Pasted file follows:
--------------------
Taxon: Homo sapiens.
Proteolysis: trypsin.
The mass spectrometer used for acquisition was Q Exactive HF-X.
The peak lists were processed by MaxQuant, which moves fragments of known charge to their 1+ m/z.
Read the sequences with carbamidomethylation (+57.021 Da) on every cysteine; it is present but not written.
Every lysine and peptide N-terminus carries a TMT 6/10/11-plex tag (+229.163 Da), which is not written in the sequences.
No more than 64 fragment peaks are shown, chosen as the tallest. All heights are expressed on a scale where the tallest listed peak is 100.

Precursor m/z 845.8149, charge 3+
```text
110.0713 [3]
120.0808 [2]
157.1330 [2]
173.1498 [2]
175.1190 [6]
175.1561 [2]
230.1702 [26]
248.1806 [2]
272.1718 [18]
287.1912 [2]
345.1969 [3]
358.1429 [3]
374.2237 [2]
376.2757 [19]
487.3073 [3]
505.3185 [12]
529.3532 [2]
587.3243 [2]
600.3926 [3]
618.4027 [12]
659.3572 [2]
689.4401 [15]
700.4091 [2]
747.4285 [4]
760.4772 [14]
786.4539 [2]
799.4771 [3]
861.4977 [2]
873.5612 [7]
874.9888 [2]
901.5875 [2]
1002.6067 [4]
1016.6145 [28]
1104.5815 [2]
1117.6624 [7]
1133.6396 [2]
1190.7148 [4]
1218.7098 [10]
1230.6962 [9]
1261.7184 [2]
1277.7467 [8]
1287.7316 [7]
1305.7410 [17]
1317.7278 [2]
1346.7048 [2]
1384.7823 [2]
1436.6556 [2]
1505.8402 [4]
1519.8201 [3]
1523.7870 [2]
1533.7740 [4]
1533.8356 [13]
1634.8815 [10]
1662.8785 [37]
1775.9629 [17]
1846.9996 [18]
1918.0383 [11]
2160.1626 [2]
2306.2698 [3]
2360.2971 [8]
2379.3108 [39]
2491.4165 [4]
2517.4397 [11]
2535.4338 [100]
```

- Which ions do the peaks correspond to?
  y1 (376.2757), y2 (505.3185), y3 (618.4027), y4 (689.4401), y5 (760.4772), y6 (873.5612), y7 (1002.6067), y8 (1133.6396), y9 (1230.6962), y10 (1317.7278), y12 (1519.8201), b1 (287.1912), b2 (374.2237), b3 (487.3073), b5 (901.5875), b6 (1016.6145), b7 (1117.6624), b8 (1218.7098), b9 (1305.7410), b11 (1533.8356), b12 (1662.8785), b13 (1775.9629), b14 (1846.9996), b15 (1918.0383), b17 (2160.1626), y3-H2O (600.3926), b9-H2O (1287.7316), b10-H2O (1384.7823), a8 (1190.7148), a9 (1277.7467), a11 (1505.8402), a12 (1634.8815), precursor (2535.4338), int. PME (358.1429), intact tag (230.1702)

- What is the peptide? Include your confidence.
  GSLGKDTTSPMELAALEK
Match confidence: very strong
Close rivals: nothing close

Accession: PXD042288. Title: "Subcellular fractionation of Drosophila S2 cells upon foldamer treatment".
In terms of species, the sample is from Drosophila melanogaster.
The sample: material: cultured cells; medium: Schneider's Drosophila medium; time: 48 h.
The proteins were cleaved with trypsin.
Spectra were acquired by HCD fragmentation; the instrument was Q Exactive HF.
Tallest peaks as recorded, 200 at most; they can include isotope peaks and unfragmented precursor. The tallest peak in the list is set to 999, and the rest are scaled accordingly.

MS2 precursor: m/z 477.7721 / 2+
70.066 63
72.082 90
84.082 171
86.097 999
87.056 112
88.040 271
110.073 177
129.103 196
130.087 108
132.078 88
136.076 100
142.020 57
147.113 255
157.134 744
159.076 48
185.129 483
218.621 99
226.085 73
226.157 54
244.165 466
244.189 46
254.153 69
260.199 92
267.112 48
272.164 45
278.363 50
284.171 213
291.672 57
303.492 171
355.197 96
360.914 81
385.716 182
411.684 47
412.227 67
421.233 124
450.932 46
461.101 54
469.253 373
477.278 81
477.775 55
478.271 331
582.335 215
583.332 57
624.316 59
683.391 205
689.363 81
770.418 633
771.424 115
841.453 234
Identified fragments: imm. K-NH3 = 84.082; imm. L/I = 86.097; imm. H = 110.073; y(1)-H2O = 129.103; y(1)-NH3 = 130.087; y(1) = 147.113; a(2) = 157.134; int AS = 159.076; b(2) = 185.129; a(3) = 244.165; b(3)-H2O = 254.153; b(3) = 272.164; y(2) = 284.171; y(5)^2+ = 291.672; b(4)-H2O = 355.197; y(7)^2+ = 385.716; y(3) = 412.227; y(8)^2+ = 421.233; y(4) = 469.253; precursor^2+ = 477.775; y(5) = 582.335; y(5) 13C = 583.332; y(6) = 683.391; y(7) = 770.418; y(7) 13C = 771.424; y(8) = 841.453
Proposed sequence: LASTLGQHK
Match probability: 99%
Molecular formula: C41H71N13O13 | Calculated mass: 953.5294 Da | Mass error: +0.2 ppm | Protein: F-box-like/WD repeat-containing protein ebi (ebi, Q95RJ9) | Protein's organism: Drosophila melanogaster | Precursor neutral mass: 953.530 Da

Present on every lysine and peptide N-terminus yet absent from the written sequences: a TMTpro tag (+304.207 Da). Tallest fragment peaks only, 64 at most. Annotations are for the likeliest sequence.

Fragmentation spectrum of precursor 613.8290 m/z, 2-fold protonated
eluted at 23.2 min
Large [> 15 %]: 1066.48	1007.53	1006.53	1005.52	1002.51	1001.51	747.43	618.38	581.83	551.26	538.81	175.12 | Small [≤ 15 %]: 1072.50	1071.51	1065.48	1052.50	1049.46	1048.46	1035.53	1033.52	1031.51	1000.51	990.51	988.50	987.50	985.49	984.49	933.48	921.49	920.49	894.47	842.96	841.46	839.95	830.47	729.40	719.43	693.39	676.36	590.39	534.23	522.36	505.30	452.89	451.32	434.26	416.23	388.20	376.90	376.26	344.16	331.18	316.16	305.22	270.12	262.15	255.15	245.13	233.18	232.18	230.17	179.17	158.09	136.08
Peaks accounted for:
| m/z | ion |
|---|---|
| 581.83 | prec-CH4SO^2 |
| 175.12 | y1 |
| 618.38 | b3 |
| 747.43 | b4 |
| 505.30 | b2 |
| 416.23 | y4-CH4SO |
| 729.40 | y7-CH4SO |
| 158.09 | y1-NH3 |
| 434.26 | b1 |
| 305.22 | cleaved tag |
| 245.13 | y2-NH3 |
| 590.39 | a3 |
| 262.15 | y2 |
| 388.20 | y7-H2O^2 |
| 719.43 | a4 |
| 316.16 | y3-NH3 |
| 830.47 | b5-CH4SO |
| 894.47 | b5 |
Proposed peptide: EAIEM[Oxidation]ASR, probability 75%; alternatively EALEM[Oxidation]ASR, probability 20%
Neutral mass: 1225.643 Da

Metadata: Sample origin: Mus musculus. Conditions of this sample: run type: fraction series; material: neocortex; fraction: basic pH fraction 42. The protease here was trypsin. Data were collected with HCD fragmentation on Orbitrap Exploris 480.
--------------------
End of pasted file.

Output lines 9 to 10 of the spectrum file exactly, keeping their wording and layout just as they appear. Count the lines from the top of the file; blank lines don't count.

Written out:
```text
110.0713 [3]